Wednesday, March 30, 2011

A Splash of Sediments: Hot n' Dry Garnet Quartzites and MUDCRACKS

Been a while since I "blogged" in here. What am I doing these days? Mostly working on these enigmatic Sierran garnet-bearing meta-quartzite xenoliths. Yup, garnet-bearing quartzites - sounds weird, and it is! Why am I even looking at such oddities? Well, we think these rocks are evidence of crustal thickening that occurred while the Sierra Nevada batholith was being built by magmatism. Textural and mineralogical evidence (>60% modal quartz, abundant well-rounded detrital zircons) points to a supracrustal origin, but hi TitaniQ temperatures (~750-800 C) and metamorphic garnet (~50Py50Alm) suggest increasing P,T may have occurred - emplacing these sed rocks deep into the mid to lower crust! The story deepens further... We blasted several of the detrital zircons to obtain U-Pb and Hf isotopes simultaneously on the same spot. The set-up was pretty cool, involving 2 mass spectrometers (an ELEMENT XR and a Neptune), and one laser beam split to enter each instrument. U-Pb results show that the detrital zircons are rather unruly, all plotting on discordia. Upper intercept ages are all ancient, indicating provenance from old North American basement terrains. However, all the zircons have similar lower intercept ages, clustering around ~100 Ma - which, as you all know, is the time of peak magmatism in the Sierras. But wait! The trail of clues continues... modeling with THERIAK DOMINO for a given Sierran metaquartzite composition shows that garnet and feldspar are stable between approx 6 kbar to 15 kbar. That is considerably deeper than the maximum thickness estimated for the western Cordilleran miogeocline, which is 3.3 kbar (10 km). (The likeliest protoliths for the metaquartzites are miogeoclinal sediments. Many of these are exposed throughout the batholith - in the form of roof pendants.) Thus, if these xenoliths are indeed originally strata of the miogeocline, what the heck are they doing sitting at >6 kbar? Well... one hypothesis involves magmatic inflation, which can thicken the crust as successive sills are emplaced. Rocks below the level of neutral buoyancy where the plutons rise and stall within the crust will experience an increase in pressure. Perhaps these xenoliths represent such strata. Another idea is that a mega continental underthrust rapidly emplaced a large amount of crust from the east. Yet another idea involves a cryptic mega-strike slip fault that displaced large blocks of the miogeocline northwestward in the early Cretaceous... I find this last hypothesis difficult to test, but the other two and especially the first are interesting.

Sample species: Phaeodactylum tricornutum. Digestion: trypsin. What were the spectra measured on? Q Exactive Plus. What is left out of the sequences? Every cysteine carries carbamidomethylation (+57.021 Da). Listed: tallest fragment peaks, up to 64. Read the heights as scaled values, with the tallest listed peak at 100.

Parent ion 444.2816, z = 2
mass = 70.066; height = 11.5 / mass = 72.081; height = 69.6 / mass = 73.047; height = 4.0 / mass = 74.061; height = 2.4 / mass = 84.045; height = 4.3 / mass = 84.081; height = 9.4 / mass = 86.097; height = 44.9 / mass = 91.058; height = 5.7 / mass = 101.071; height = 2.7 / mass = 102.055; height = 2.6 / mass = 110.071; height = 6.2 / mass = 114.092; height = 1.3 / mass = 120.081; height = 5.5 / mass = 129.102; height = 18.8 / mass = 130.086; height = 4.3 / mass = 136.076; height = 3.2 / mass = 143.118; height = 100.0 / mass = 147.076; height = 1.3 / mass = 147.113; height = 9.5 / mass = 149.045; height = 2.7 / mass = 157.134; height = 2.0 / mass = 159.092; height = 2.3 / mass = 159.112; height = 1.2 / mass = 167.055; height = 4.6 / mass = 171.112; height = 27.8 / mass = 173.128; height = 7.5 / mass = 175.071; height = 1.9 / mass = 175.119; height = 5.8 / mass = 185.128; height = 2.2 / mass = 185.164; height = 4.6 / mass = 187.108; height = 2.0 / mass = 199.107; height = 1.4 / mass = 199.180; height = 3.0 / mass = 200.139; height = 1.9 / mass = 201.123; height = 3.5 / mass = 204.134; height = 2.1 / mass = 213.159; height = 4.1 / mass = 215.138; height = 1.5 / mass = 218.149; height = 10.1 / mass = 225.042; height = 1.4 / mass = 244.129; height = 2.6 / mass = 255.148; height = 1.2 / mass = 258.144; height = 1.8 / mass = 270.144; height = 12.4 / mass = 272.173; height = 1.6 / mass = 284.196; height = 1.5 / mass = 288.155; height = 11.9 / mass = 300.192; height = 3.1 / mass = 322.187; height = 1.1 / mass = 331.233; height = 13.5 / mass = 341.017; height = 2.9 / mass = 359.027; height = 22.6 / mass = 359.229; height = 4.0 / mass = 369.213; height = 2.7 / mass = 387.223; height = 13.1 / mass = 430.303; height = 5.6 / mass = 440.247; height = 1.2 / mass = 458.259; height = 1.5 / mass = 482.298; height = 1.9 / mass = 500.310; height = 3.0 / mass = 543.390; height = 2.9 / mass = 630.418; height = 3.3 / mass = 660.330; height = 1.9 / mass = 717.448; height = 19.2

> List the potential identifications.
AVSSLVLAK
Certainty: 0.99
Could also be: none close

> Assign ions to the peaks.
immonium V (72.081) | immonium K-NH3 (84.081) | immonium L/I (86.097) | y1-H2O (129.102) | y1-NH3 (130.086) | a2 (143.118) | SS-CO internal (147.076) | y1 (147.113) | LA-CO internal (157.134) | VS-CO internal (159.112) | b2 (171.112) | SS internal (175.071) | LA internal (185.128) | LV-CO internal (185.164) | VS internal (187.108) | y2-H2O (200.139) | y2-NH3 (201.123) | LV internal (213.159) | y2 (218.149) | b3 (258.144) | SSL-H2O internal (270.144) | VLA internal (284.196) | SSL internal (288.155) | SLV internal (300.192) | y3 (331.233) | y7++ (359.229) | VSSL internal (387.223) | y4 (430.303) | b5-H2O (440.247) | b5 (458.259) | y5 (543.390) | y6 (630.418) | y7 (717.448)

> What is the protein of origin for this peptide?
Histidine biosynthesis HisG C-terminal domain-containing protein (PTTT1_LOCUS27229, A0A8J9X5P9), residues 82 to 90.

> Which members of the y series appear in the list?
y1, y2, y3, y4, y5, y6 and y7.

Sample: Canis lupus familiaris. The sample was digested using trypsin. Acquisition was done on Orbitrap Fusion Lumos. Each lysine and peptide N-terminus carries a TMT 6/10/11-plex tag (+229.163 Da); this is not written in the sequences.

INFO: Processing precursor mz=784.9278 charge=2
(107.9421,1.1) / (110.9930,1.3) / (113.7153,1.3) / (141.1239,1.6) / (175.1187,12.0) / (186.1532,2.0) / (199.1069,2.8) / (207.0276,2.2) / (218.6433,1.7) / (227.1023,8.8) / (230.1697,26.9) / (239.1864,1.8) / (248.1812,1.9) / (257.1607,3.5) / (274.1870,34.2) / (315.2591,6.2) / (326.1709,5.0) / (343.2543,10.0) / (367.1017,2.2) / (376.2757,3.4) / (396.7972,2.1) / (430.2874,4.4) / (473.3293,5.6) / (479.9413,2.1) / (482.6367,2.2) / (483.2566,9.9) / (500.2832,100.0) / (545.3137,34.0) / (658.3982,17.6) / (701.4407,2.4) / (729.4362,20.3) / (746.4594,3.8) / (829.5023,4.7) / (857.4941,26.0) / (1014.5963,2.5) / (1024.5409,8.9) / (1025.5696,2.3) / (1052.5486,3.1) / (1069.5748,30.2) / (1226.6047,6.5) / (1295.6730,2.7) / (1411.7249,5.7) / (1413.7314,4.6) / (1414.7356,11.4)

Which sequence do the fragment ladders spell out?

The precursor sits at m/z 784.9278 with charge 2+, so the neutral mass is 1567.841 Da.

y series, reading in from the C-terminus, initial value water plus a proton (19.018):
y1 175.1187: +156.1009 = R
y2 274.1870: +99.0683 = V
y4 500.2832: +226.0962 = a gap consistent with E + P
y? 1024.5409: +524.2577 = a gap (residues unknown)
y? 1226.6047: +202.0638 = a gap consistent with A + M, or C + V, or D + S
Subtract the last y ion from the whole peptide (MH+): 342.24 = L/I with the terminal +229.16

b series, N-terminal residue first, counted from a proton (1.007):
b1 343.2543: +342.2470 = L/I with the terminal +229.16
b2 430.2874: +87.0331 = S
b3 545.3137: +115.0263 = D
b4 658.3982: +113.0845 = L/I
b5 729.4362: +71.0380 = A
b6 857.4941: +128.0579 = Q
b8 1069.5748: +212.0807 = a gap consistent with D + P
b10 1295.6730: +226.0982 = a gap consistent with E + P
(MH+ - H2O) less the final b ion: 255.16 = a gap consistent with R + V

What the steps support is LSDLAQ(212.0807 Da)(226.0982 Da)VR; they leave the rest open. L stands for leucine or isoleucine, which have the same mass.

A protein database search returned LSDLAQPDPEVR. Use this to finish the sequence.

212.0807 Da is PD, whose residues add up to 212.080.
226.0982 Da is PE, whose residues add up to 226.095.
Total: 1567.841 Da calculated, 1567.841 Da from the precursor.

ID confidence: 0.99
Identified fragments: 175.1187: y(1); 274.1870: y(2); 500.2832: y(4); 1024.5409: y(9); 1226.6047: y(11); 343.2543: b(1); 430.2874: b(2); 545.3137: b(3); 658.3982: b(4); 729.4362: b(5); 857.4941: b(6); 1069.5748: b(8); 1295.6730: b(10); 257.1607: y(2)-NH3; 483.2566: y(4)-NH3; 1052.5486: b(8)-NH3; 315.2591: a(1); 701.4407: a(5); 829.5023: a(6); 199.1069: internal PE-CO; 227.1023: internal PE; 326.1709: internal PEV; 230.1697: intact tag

This project has definitely taken me into a different direction than my main one, which deals primarily with the mantle petrology of continental arcs. I've been learning much more about metamorphic petrology, which I had almost none of during my undergraduate courses (we took petrology in an abbreviated, intense "lagniappe" summer semester after Hurricane Katrina, where we met for 4 days 2 hours a day for 6 weeks... and metamorphic petrology just got squeezed in at the very end). Metapelitic systems are definitely complicated, with many minerals and reactions going on. I am trying my best to "see the forest for the trees" and not get mired down in tiny details.

On another note... here's a picture of some extreme biologically-mediated mudcracking behavior I observed last August, right here in my home parking lot:

I observed this little patch of dirt suffering so and peeling under the heat of the Houston sun in August. It hadn't rained for several days... I wonder how far these things could've peeled up if it hadn't rained.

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